By Chris Zuver, A&E Editor

 

From April 18 to the 21, the annual Greater St. Louis Jazz Festival took place at the Blanche M. Touhill Performing Arts Center. Ensembles from middle schools, high schools, and colleges from all across the Missouri and neighboring states gathered to perform, attend clinics, and receive feedback from top judges and clinicians.

On Friday, the featured guest was the University of North Texas One O’clock Lab Band, which was directed by Alan Baylock. Since the 70’s, the band has been nominated for a Grammy Award seven times. The current lineup consists of musicians from across the nation – including three from Missouri – and places as far as Colombia, Taiwan, and Japan. They performed several numbers including original compositions from their own members as well as pieces by other names in jazz such as Dizzy Gillespie.

The following night, the featured guest was Gordon Goodwin’s Big Phat Band to wind down the festival. The 18-piece group, led by Goodwin, performed for almost two hours and played many original numbers as well as re-interpretations of songs such as “Rhapsody in Blue” and “Play that Funky Music.” Throughout the set, Goodwin and his band kept the crowd engaged with high energy and a great sense of humor. By the end of the night, the band had received multiple standing ovations.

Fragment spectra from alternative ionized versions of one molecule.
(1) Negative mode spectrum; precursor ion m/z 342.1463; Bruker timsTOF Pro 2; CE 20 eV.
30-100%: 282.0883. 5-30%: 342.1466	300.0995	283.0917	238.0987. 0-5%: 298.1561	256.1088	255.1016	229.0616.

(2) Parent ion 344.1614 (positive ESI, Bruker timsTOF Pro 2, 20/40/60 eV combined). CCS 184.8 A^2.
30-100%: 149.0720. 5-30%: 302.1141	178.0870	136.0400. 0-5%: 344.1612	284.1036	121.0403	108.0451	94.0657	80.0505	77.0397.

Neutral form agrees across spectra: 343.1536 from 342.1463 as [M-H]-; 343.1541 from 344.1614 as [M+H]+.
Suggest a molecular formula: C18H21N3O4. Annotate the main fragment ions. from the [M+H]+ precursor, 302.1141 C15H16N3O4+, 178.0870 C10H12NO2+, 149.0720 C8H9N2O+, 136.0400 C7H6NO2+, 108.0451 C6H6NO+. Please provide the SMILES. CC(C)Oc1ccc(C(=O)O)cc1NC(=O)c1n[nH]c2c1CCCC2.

Goodwin, who knew he wanted to lead a band since childhood, has spent multiple decades composing, arranging, and conducting for various high-level artists across the musical spectrum, including Ray Charles, Christina Aguilera, Sarah Vaughan, and Quincy Jones to name a few. His songs and orchestration can also be heard in several films including “The Sorcerer’s Apprentice,” “National Treasure,” “The Incredibles,” “Armageddon,” and “Gone in 60 Seconds.”

On both featured nights, the opening act was the University of Missouri-St. Louis Jazz Ensemble, directed by the festival’s founder – Director of Jazz Studies and Professor Jim Widner. Both nights, the band performed several songs, including pieces Lyle Mays, Tom Kubis, and Tom Harrell. One moment that stood out, however, was during the Friday night show, when they performed a rather emotional ballad by Baylock, called “El Abrazo,” which tells the story of a life which ended too soon. The song was quick to bring tears to the audience.

Both nights, the bands played to a packed theater and uproarious applause. If you missed the show this year, though, don’t worry, because the 2019 festival has already been scheduled for April 11 to the 13, so be sure to save the date.